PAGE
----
By Richard Sullins |

The presence of food trucks on Sanford’s city streets and parking lots has been on the increase in recent years, providing folks with an opportunity to taste cuisines from across the state and around the world in ways that brick and mortar restaurants are often not able to do.

The existence of these food trucks and street vendors has gone largely unregulated by the city for years – until now.

The city council has passed an amendment to the Unified Development Ordinance (UDO) that establishes regulations that relate to the definition, location, and standards for mobile food vendors within the city, the town of Broadway, and the remainder of Lee County.

The new rules allow only one food truck or mobile food vendor to operate on a particular parcel of land at a time, unless it is part of an official event sanctioned by Sanford, Broadway, or Lee County. More than one vendor can also be allowed if a temporary use permit for the property is obtained. Vendors will be required to obtain permission from the property owner in advance.

The regulations do not allow food trucks, however, to operate from vacant or undeveloped properties, and trucks must provide an adequate number of solid waste receptacles for use by their customers. Owners are also responsible for removal and disposal of trash as a result of their operation.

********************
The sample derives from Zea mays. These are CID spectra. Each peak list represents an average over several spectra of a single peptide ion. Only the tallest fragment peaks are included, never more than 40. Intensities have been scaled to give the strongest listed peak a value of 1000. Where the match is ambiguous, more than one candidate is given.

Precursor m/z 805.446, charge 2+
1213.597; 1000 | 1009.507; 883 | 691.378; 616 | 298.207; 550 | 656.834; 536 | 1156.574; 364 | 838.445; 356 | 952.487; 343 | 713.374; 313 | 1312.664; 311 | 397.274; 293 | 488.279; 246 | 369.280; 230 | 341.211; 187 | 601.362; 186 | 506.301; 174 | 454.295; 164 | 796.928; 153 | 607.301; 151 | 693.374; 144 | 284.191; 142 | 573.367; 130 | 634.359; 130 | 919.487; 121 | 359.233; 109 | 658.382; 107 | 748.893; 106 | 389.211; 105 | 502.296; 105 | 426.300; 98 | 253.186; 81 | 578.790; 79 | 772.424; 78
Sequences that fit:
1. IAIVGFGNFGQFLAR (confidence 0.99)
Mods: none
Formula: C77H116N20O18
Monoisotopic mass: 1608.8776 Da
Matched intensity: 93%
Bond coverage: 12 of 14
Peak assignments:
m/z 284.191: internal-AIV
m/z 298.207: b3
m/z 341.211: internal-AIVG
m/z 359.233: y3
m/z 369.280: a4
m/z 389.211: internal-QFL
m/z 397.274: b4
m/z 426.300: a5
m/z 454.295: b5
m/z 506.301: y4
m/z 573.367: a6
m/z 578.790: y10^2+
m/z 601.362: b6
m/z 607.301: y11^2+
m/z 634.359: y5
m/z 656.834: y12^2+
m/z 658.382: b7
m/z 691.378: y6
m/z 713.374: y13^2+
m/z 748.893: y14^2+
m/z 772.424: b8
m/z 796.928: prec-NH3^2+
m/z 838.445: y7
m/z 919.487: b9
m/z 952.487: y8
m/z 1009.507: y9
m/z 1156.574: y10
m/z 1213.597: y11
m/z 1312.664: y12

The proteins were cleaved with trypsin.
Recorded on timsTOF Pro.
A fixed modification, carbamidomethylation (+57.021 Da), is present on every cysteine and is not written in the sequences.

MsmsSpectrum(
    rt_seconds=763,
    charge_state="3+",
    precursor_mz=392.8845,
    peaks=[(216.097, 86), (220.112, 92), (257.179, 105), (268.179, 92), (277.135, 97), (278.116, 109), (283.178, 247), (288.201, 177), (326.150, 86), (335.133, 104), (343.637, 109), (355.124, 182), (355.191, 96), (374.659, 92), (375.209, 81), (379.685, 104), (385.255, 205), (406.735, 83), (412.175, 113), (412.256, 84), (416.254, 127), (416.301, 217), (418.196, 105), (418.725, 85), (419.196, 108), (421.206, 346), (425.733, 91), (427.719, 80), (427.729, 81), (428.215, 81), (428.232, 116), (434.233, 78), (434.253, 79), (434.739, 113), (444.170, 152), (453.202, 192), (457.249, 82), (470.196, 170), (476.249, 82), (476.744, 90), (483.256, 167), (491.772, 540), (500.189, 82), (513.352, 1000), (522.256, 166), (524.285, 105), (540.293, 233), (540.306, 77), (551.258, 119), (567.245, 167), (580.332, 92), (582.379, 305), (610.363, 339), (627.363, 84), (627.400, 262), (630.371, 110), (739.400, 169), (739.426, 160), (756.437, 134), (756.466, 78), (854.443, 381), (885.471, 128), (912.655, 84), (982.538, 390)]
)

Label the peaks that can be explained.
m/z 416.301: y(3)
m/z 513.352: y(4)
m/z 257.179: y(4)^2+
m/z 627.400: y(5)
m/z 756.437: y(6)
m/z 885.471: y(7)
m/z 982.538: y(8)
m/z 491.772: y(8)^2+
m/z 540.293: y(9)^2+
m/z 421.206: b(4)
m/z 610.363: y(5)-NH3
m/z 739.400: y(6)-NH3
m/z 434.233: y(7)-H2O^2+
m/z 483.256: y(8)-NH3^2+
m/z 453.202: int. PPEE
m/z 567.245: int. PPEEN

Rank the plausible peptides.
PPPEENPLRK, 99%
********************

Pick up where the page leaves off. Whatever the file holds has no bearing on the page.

Thomas Mierisch, a planner with the city’s Zoning and Design Review office, said Sanford is seeing an uptick in the number of persons wanting to obtain permits to operate food trucks of their own and that as a result, his office began putting together a draft version of an ordinance earlier this year that would spell out the city’s requirements and expectations in a much greater way than is possible now.

Shannon Suggs, owner of Suggs Insurance, told the council she and her husband had leased the building and lot that adjoins her business at 200 South Horner Boulevard on August 1 in hopes of turning it into a food “plaza” where two or three trucks might park and serve customers who were shopping downtown. They began making improvements to the lot around Labor Day.

“Once we began,” she told the council, “we were immediately approached by the city and told that there was no ordinance, but that they would only allow one per lot, again even though no ordinance was in place. We met with the city and were told that they would look at what others around us were doing to determine a possible solution, but in the meantime, we could only park one truck at a time on the lot at South Horner. This was not what we had been led to believe at our first meeting with them.”

Mierisch told the city council that upon adoption of this amendment regarding the placements of food trucks and the regulations that govern them, a second amendment will be prepared to cover the use of larger tracts, such as the Suggs property, for use as “food plazas.”

The city council adopted the amendment in a unanimous vote.